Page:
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Response to PSM graceful

Jewish and pro-Israeli groups� response to the Palestine Solidarity Movement�s national conference, which will take place at Duke Oct. 15 to 17, has been as classy and positive as possible. By offering educational programming instead of protests, the Freeman Center for Jewish Life and its affiliates will foster dialogue on campus.

When the University agreed to host the Palestine Solidarity Movement’s annual conference Oct. 15 to 17, there were many ways pro-Israeli groups on campus could have responded.

They could have railed against the administration, alleging that the University is anti-Semitic. They could have staged protests that snowballed out of control and led to violence and disarray.

But the way in which the pro-Israeli groups chose to respond—recognizing PSM’s right to exist and advocating the weekend as an opportunity for education rather than as an opportunity for protest—is the classiest move possible and should be applauded.

The pro-Israeli groups have a right to be concerned about the arrival of PSM, which many allege is an anti-Semitic group that supports terrorist activities. Had these groups succumbed to their fears and reacted through protests, however, they would not have accomplished anything.

Instead, the Freeman Center for Jewish Life, the student board of the Freeman Center and Duke Friends of Israel have formed the Joint Israel Initiative, a coalition devoted to presenting pro-Israeli views of the Israeli-Palestinian conflict.

They plan to bring in speakers and scholars who will offer a perspective on the conflict distinct from that of PSM. Although PSM does not advocate a particular solution, it does not explicitly condemn violence. Pro-Israeli groups fear that the implicit focus of the conference will be anti-Semitic.

The reasonable, responsible solution that the Jewish and pro-Israeli groups have come up with not only shows maturity and grace, it also provides the University with a rare opportunity to foster discussion and truly inform the campus. The Israeli-Palestinian conflict is one of the most significant and most misunderstood sagas of this era. The complexity, the history and the sheer amount of information surrounding the conflict, however, mean that many people do not fully understand either the nature of the conflict or the supporting arguments on either side.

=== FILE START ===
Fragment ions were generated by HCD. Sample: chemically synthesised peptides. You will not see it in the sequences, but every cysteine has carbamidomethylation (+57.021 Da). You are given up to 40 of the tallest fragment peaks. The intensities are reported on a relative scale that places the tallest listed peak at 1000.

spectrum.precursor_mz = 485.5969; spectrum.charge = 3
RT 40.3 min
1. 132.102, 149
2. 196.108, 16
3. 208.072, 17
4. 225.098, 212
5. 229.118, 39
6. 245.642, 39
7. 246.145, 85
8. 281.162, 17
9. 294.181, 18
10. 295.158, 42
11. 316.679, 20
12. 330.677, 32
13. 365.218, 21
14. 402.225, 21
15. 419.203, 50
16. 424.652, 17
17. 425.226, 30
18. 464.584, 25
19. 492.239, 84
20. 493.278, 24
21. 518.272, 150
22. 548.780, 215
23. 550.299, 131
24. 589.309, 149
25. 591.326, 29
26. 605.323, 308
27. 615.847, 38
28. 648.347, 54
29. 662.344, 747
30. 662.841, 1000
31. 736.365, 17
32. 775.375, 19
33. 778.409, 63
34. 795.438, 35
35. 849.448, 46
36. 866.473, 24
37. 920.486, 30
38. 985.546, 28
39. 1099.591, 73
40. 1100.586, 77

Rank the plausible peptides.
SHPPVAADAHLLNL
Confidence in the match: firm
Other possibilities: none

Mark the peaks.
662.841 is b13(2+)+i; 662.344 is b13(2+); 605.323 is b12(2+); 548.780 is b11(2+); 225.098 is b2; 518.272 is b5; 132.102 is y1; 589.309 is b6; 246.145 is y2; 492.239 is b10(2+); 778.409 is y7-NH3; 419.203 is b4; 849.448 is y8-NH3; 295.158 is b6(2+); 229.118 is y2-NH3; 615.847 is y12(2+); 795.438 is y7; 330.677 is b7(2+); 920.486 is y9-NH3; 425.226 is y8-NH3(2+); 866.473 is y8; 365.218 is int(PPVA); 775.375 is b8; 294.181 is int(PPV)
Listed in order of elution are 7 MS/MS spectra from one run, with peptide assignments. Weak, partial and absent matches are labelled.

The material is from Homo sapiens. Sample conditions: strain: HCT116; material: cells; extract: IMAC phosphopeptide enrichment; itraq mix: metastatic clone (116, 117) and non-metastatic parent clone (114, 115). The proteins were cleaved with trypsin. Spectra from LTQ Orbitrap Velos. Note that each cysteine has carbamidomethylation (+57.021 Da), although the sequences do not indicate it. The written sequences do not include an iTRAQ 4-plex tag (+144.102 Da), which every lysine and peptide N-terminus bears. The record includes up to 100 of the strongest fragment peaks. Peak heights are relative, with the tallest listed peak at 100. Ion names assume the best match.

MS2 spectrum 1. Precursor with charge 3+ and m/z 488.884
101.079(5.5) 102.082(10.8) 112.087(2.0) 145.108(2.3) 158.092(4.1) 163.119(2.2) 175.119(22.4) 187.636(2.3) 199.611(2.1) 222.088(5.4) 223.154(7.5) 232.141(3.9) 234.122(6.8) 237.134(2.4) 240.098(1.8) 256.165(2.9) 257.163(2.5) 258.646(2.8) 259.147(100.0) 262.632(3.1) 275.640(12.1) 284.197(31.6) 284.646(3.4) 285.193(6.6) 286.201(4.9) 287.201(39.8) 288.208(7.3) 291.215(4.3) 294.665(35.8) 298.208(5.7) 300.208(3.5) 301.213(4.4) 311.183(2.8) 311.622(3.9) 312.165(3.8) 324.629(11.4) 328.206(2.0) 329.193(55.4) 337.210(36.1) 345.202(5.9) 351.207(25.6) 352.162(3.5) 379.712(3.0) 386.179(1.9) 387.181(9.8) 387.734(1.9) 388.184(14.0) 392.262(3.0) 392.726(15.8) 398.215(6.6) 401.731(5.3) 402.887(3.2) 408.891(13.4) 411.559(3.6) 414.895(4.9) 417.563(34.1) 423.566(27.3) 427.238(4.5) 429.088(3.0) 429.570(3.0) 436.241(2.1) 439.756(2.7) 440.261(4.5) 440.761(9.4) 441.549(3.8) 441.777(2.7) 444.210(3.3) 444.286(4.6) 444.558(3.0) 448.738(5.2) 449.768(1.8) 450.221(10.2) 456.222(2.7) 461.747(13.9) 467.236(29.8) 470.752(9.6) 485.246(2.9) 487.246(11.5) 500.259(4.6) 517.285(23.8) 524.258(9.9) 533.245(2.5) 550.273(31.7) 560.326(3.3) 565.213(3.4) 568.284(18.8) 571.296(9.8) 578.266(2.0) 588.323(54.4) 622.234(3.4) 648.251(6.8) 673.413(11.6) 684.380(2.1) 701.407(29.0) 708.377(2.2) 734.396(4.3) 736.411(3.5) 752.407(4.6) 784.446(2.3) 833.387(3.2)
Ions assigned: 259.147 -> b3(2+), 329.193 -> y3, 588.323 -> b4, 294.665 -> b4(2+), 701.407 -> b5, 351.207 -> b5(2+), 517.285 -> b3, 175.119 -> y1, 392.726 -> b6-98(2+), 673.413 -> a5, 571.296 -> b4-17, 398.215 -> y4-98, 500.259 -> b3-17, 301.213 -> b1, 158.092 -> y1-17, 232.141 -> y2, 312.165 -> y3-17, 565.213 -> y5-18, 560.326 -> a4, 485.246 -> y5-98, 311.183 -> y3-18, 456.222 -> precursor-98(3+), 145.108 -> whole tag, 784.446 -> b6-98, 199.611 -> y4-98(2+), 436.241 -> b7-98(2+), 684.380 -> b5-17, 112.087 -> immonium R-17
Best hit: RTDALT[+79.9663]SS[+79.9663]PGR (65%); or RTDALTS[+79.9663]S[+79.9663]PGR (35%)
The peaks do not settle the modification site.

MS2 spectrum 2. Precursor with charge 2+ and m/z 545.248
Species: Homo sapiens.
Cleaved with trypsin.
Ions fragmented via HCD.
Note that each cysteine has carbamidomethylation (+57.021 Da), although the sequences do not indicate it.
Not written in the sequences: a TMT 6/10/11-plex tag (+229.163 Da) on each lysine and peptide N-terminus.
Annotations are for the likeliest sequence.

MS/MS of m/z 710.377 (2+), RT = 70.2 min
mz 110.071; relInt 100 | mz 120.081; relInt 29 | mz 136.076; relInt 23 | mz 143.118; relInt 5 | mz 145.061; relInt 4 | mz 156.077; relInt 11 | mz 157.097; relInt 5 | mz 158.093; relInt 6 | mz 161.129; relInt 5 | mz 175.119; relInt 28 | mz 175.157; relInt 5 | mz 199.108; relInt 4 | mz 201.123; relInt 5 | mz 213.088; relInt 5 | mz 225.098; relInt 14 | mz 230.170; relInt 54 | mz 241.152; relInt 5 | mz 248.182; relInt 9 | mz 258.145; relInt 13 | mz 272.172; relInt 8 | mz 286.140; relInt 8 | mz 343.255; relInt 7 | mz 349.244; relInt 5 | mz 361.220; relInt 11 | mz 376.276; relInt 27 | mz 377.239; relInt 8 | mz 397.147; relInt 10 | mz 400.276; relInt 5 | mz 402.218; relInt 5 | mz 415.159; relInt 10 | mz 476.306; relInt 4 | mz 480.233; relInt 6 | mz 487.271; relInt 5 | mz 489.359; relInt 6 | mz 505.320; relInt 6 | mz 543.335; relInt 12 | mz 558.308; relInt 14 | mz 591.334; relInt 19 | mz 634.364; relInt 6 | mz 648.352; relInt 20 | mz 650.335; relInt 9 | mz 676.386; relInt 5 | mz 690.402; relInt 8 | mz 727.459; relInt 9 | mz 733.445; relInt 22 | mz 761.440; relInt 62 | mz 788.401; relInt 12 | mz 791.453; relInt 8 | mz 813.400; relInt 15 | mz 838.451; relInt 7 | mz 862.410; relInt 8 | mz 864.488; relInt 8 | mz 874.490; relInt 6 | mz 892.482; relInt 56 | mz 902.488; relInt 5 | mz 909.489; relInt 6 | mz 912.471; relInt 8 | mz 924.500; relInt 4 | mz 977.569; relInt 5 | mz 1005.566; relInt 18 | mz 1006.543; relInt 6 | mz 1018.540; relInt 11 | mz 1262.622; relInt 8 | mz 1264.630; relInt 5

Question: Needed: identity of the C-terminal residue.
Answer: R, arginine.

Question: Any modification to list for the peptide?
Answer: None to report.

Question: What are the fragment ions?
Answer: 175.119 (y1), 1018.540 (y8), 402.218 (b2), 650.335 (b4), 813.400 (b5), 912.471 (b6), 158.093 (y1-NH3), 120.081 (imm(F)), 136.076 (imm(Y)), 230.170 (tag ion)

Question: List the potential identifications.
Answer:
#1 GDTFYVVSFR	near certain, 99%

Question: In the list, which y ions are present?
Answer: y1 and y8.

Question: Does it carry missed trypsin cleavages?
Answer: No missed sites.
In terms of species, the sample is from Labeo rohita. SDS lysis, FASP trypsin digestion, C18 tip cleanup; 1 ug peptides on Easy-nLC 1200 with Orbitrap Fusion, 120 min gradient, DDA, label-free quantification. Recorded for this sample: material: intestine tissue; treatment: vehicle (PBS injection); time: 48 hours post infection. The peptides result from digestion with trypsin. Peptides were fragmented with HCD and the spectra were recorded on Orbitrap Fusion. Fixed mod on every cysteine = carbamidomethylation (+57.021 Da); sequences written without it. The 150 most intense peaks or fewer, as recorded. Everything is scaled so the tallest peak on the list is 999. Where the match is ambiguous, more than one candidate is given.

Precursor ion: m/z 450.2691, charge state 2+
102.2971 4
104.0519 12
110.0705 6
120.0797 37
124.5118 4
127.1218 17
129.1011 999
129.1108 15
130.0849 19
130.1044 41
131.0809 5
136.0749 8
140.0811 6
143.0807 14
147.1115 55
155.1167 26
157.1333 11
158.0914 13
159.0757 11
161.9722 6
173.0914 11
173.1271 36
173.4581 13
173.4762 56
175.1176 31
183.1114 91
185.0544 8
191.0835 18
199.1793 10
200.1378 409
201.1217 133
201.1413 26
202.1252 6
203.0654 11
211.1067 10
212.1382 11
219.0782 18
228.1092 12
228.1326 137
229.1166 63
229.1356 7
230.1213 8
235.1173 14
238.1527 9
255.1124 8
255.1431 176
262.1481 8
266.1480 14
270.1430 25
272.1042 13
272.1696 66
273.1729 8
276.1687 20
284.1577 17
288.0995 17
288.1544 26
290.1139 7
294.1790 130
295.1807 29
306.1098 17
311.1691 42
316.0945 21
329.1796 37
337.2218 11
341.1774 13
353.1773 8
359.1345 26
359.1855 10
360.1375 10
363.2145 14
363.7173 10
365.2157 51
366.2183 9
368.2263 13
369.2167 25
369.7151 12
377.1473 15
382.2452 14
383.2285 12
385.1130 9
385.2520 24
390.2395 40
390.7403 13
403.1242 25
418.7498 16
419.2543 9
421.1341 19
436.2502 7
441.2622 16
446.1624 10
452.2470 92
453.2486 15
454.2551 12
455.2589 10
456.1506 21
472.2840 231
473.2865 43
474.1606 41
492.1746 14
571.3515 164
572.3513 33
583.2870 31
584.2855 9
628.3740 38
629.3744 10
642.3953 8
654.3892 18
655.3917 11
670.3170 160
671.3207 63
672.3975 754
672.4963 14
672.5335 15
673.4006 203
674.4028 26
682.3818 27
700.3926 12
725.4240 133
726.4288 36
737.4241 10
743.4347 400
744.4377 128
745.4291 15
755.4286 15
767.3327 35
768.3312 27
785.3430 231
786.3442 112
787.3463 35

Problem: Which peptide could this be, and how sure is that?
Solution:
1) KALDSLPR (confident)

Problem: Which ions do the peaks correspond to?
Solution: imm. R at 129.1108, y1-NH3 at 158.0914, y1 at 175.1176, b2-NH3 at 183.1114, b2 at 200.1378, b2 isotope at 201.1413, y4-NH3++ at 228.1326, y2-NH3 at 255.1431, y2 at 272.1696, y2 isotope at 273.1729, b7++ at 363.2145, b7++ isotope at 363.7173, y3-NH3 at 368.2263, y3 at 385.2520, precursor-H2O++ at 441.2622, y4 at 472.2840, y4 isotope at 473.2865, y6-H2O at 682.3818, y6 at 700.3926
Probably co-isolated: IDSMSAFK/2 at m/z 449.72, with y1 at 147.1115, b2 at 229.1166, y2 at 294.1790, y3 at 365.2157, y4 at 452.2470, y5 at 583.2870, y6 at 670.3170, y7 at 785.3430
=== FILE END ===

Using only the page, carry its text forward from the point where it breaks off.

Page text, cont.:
Given the conflict’s magnitude, it is a disgrace that students can graduate from college without having at least a basic understanding of it. Duke students, however, have a unique opportunity in the PSM conference. Having the two groups host events will allow students to learn about the conflict and potential solutions.

If the Jewish and pro-Israeli groups had advocated protests instead of academic forums, few students would have gained understanding and the potential for the weekend’s events to escalate into violence would be much higher.

As plans for the conference and the pro-Israeli response solidify, the Jewish groups should schedule their events so they do not conflict with the conference events. Thus, students—both those who are invested in the conference and those who are on the fence—can attend as many events as possible.

Also, the nature of the Israeli-Palestinian conflict makes it impossible to condense the entire discussion into a single weekend. It is an ongoing debate, and student groups, both pro-Palestinian and pro-Israeli, should begin the debate today.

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